It’s been over two months since Aung San Suu Kyi was released from house arrest. It dawned on me that I hadn’t heard much about how she was faring, which I interpret as a good sign, and so I decided to check the world wide web and see.
According to the BBC, Suu Kyi “has obtained internet access . . . Technicians set up wireless broadband at her home after the military government authorised an internet connection.” Suu Kyi’s assistant has reported that she had not yet used her connection because the signal is too weak, and additionally, she has also been feeling a little too unwell to try the internet. Apparently, Aung San Suu Kyi has never been online.
The military dictatorship in Burma, strictly controls internet connections and those who apply for internet service must not be involved in politics. The Indo-Asian news service reports that “Soon after her release from house arrest, the 65-year-old leader said that although she would apply for the internet permit, she would fill in the form saying that she would participate in politics.”
The Mizzima news agency has this: ‘The connection is a communication technology called McWill. But, the telephone has not been installed. With this connection, she will not be able to use voice (internet telephony). Only an internet connection has been installed. Although they told us to provide 1 MB, currently she has received 512 KB. They said they would extend the bandwidth later. The internet installation cost at 560,000 kyat (about $560). Suu Kyi will apply for a mail4you e-mail account, which is a product of Yatanarpon Teleport and the only officially authorised e-mail account in Burma. The authorities have access to all passwords for mail4you e-mail accounts.”
In the United States, the internet is pretty much unrestricted. In this country, we do have a dictatorship, though, but it is not the government, despite what some would like to claim, it is “big business.” And for some time now, our unrestricted use of the internet has been threatened. What’s at stake is a principle called “net neutrality”, a principle applied to users access to the internet. Basically, it means that internet service providers should not discriminate between different kinds of content and applications online. It’s meant to provide a level playing field for all web sites, users and providers.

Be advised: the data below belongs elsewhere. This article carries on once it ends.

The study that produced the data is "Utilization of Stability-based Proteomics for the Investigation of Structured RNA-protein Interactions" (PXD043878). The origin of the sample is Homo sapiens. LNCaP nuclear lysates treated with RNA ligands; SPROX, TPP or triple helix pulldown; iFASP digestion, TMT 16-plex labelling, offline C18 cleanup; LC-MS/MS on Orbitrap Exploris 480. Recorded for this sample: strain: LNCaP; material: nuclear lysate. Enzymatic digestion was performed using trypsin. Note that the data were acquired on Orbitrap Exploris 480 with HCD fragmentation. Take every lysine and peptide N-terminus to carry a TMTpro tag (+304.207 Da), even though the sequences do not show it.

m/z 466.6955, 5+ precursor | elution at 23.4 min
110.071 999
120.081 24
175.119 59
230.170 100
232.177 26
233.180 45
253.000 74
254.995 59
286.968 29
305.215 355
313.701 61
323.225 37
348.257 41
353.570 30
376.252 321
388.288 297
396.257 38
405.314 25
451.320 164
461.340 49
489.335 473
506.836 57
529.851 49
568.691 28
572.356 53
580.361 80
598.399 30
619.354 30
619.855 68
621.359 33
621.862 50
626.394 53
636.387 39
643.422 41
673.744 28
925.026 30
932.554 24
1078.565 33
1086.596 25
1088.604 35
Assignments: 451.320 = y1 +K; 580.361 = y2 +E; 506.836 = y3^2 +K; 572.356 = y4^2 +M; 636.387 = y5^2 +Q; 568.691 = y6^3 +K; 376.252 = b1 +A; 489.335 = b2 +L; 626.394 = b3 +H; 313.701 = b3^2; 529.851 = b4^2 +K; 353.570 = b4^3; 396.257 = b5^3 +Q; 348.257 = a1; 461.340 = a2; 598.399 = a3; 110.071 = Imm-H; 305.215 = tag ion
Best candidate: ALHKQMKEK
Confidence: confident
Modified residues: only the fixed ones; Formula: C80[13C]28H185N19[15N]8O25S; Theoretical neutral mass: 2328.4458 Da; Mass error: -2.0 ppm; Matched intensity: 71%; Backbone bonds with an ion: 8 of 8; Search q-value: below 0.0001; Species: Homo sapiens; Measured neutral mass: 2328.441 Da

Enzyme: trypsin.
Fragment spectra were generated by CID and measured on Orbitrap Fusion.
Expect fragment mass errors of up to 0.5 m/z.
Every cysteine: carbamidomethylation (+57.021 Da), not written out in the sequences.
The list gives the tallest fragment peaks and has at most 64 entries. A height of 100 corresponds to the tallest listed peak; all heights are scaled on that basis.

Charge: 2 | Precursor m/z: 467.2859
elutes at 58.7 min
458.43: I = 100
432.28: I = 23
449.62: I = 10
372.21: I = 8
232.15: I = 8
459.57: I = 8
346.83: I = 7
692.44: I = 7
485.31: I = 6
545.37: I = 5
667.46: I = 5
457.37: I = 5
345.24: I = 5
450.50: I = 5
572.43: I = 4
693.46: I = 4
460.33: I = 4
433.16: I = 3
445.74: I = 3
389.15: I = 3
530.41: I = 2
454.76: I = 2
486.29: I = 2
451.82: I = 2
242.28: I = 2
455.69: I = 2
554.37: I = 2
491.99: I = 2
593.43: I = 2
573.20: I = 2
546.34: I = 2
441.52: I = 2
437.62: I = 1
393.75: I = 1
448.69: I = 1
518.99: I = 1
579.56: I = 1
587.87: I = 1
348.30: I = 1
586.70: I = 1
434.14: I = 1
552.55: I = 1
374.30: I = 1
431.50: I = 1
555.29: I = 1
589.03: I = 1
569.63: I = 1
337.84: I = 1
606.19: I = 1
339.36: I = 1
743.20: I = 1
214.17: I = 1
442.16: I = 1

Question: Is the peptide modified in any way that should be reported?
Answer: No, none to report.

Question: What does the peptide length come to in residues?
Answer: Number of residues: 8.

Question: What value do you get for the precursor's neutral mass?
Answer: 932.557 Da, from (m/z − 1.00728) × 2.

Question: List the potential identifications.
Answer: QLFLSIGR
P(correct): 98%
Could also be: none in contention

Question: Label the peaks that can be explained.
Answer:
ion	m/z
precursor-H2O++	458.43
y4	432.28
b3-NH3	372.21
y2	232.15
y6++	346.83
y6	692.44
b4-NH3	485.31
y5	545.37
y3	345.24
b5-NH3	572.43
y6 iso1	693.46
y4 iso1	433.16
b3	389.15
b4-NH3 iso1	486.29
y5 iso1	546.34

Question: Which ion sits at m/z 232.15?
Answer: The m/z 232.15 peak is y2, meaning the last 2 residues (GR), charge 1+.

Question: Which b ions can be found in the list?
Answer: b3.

But cable and telephone companies want to charge money for easy and smooth access to Web sites, speed to run applications and download files, and permission to plug in devices. If you have a fairly fast connection presently, once these companies have their way, to keep it you will need to fork over more of your hard-earned cash or be left in the slow lane.
Last week U.S. Senator Al Franken and Rep. Dennis Kucinich both warned of what the former describes as “a growing threat of corporate control on the flow of information in our country.”
We who live in “free” countries are fortunate not to have the kind of restrictions on the internet that Aung San Suu Kyi is saddled with in Burma. Most of us, myself included, have a tendency to take it for granted. We should not.